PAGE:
Extortion is a criminal offense characterized by the willingness of the victim to relinquish goods or services to avoid a threatened harm. Crimes of extortion including blackmail, bribery, and ransom are generally considered felony crimes. Felony crimes require substantial evidence for conviction. Serious penalties are imposed on a person convicted of the offense of extortion. The punishment includes: heavy fines, prison sentence, probation or parole and restitution for the victims. A person convicted of the offense of extortion is entitled to claim common defenses available to defend a criminal trial. A valid claim of right defense for the offense of extortion varies from one state to another.
Common defenses available for an allegation of extortion are:
- insufficient evidence;
- absence of intent to commit a crime;
- proving factual innocence;
- Proving incapacity, insanity or intoxication;
- Proving accuser’s ownership over the property;
- Proving the absence of threat, force, or fear for inducing consent.
Generally, threatening harm means a wrongful use of violence or fear. In an extortion, the victim must reasonably believe that the threat is real. When an accused succeeds in showing lack of threatening harm and the reasonable belief of truth, a charge for extortion can be dismissed for lack of evidence. Extortion is an intended crime and requires the proof of intention. Failure on the part of prosecution to prove intention turns to be a valid defense to a charge for extortion. Insanity at the time of offense or during the trial is a valid defense in a charge for extortion. As an intended crime, extortion requires capacity of the accused to commit an offense. When an offender proves his/her incapacity, s/he can succeed in a trial for extortion. Additionally, voluntary intoxication is not an excuse or a justification of a crime. However, in specific intent crimes, voluntary intoxication can be raised as a defense[i].
Defenses to extortion include challenges to the manner in which the authorities collected evidence. An accused can plead illegal search, illegal seizure, illegal interrogation, and coercion.
The common-law definition of the crime of extortion limits the crime of extortion to acts committed by a public officer. It is considered extortion for a public servant to demand or receive money that is not due to them through legal means. Law enforcement officers can be guilty of extortion when a public officer accepts fees greater than those allowed. A police officer arresting someone with corrupt intentions and demanding money or other material goods can be charged for extortion. However, a public officer charged with the offense of extortion cannot plead that s/he received the property as gratuity or tip[ii].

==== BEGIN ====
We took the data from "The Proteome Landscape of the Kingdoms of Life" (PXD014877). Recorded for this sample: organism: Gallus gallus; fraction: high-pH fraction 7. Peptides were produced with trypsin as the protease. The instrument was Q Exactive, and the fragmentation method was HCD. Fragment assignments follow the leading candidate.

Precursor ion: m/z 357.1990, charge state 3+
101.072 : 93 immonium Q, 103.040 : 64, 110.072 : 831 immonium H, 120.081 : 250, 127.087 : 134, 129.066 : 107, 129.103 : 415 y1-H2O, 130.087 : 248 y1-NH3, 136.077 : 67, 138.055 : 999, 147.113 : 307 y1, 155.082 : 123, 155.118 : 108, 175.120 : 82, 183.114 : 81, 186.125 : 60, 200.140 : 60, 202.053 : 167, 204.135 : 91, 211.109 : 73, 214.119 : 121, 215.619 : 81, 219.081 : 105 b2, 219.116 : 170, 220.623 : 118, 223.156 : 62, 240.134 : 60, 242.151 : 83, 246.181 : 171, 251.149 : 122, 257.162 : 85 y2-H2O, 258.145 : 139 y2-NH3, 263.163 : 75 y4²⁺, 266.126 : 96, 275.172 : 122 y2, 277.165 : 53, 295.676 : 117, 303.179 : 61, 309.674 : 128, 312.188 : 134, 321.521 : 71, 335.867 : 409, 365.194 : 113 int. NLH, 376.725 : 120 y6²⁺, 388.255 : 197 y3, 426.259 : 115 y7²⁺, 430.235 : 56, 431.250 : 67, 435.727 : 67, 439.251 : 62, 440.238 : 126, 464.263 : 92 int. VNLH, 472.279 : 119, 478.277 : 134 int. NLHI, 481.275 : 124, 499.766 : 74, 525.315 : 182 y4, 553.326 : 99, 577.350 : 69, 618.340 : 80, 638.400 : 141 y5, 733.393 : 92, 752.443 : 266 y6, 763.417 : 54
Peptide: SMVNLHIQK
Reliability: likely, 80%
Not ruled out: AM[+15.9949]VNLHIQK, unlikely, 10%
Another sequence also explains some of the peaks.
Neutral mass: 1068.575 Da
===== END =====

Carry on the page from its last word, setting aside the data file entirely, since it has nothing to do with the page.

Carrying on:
A person demanding or receiving money under a threat of informing, or as a consideration for not informing, against any violation of any law of the U S. is punishable for the offense of extortion[iii]. Moreover, a person with intent to extort from any person, any money, transmits in interstate or foreign commerce any communication is liable for punishment[iv]. Criminal statutes based on the government’s interest in regulating interstate commerce do not generally require that an offender must have knowledge of the interstate nexus of his actions. Thus knowledge cannot be raised as defense in such cases[v].
A person commits theft by extortion by knowingly obtaining or seeking to obtain property or services by means of a threat to do something in the future. It is not of relevance that the asserted fact was true or false. It is enough that the threat subjects anyone to hatred, contempt or ridicule or to impair his/her credit or business. A threat, criminal or legitimate constitutes a form of expression. The threat must be to reveal the truth regarding another person[vi].
[i] State v. Gonzales, 253 Kan. 22 (Kan. 1993).
[ii] Commonwealth v. Hopkins, 165 Pa. Super. 561 (Pa. Super. Ct. 1949).
[iii] 18 USCS § 873.
[iv] 18 USCS § 875.
[v] United States v. Blackmon, 839 F.2d 900 (2d Cir. N.Y. 1988).
[vi] State v. Weinstein, 182 Ariz. 564, 566 (Ariz. Ct. App. 1995).